Images: Thomas Eisner/Cornell University; © Cornell University
Talk about multi-tasking. A new study reveals that in the St. John’s Wort plant, Hypericum calycinum, the same chemical not only attracts pollinating insects but also deters herbivores that pose a threat to its survival. The findings appear in the current issue of the Proceedings of the National Academy of Sciences.
To the human eye, the flowers of H. calycinum appear as uniform yellow disks (top image). Insects with ultraviolet-sensitive eyes, however, see a dark, ultraviolet-absorbing center (bottom image), which acts as a bull’s-eye to help the insects narrow in on the nectar. According to the new research, one class of pigments responsible for this UV pattern is dearomatized isoprenylated phloroglucinols, or DIPs. The investigators also found high concentrations of DIPs on the plant’s reproductive structures, which suggest that the chemicals serve additional purposes in the plant. "Just as important as attracting pollinators to a plant is producing a viable seed," team member Matthew Gronquist of Cornell University explains, "so there is an evolutionary incentive to protect the reproductive apparatus from herbivores."
Indeed, the scientists found that hypercalin A, one of the DIPs isolated from H. calycinum, deterred larvae of the rattlebox moth. Those caterpillars unlucky enough to ingest the hypercalin A died. The researchers conclude that DIPs act simultaneously to draw pollinators and discourage predators. "Now that we know where to look," study co-author Thomas Eisner remarks, "antifeedant chemicals like the DIPs undoubtedly will be found in other plant species, and they offer clues to more natural insect control agents."
Sarah Graham | Scientific American
Biologists unravel another mystery of what makes DNA go 'loopy'
16.03.2018 | Emory Health Sciences
Scientists map the portal to the cell's nucleus
16.03.2018 | Rockefeller University
Animal photoreceptors capture light with photopigments. Researchers from the University of Göttingen have now discovered that these photopigments fulfill an...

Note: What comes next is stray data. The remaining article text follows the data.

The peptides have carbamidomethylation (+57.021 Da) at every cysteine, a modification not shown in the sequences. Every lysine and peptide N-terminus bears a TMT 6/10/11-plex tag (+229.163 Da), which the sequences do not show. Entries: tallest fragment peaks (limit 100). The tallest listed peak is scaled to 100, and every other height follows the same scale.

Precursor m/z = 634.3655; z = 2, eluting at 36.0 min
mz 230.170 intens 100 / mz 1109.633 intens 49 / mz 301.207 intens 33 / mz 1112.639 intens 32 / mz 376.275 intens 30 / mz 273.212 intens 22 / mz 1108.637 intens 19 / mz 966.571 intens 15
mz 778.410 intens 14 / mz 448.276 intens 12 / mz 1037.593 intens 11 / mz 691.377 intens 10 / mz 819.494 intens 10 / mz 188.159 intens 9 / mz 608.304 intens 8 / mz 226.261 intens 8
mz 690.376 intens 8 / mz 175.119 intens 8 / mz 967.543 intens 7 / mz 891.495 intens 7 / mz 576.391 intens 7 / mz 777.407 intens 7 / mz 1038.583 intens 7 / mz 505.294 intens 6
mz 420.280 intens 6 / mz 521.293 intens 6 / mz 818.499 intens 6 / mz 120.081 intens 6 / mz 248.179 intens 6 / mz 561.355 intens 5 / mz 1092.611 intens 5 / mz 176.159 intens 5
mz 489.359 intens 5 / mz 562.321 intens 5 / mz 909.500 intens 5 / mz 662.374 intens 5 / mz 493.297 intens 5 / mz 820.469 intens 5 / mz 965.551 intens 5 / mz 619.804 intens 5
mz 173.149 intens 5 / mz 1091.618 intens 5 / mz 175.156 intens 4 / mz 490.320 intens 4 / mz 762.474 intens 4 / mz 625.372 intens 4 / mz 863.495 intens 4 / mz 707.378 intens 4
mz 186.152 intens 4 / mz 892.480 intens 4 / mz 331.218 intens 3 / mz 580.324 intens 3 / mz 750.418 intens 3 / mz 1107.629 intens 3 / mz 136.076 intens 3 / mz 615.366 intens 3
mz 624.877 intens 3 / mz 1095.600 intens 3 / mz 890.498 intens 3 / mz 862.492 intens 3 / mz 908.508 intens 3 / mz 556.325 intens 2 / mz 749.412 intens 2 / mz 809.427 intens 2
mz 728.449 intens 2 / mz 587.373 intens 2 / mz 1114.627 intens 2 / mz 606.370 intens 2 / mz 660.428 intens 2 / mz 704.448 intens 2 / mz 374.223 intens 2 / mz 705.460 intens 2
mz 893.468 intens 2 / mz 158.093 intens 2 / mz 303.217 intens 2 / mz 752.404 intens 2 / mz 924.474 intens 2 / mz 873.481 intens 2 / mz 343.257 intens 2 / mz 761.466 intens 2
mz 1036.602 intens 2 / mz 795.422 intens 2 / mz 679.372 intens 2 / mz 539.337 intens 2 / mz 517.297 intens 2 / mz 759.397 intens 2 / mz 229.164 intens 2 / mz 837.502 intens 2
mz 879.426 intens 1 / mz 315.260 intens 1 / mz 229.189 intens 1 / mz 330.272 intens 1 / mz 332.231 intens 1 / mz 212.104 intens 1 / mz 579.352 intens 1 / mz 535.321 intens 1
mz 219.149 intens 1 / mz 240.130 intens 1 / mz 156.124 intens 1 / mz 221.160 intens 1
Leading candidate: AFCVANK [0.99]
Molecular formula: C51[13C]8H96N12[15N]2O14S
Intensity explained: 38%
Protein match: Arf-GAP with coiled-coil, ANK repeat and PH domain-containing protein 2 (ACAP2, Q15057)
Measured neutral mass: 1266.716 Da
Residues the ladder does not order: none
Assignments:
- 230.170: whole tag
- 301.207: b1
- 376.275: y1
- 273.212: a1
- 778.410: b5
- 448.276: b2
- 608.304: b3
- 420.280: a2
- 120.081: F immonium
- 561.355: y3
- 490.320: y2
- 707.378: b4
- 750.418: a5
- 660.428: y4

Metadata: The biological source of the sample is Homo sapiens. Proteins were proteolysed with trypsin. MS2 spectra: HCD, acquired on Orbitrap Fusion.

On 15 March, the AWI research aeroplane Polar 5 will depart for Greenland. Concentrating on the furthest northeast region of the island, an international team...
The world’s second-largest ice shelf was the destination for a Polarstern expedition that ended in Punta Arenas, Chile on 14th March 2018. Oceanographers from...
At the 2018 ILA Berlin Air Show from April 25–29, the Fraunhofer Institute for Laser Technology ILT is showcasing extreme high-speed Laser Material Deposition (EHLA): A video documents how for metal components that are highly loaded, EHLA has already proved itself as an alternative to hard chrome plating, which is now allowed only under special conditions.
When the EU restricted the use of hexavalent chromium compounds to special applications requiring authorization, the move prompted a rethink in the surface...
At the ILA Berlin, hall 4, booth 202, Fraunhofer FHR will present two radar sensors for navigation support of drones. The sensors are valuable components in the implementation of autonomous flying drones: they function as obstacle detectors to prevent collisions. Radar sensors also operate reliably in restricted visibility, e.g. in foggy or dusty conditions. Due to their ability to measure distances with high precision, the radar sensors can also be used as altimeters when other sources of information such as barometers or GPS are not available or cannot operate optimally.
Drones play an increasingly important role in the area of logistics and services. Well-known logistic companies place great hope in these compact, aerial...
16.03.2018 | Event News
13.03.2018 | Event News
08.03.2018 | Event News
16.03.2018 | Earth Sciences
16.03.2018 | Physics and Astronomy
16.03.2018 | Life Sciences